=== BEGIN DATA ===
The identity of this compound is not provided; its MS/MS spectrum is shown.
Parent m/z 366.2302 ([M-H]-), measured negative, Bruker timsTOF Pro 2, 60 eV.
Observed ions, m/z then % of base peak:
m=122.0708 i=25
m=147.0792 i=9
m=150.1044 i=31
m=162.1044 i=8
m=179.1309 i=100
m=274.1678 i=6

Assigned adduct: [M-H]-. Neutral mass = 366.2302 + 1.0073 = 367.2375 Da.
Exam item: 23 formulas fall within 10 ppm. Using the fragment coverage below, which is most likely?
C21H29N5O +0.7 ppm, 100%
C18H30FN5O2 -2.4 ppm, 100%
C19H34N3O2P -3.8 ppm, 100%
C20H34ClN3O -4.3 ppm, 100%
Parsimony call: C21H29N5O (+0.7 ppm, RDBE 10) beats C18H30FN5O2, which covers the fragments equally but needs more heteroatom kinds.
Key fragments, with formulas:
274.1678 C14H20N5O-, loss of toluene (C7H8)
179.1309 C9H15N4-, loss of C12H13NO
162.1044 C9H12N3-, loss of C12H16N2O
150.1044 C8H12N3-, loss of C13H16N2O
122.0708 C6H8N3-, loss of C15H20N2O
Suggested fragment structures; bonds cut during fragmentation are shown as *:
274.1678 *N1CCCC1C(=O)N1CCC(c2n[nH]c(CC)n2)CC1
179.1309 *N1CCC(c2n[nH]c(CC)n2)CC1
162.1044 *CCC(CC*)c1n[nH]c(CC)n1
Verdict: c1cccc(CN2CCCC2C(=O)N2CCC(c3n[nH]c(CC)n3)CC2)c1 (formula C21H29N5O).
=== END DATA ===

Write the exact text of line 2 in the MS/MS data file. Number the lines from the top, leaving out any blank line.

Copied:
Parent m/z 366.2302 ([M-H]-), measured negative, Bruker timsTOF Pro 2, 60 eV.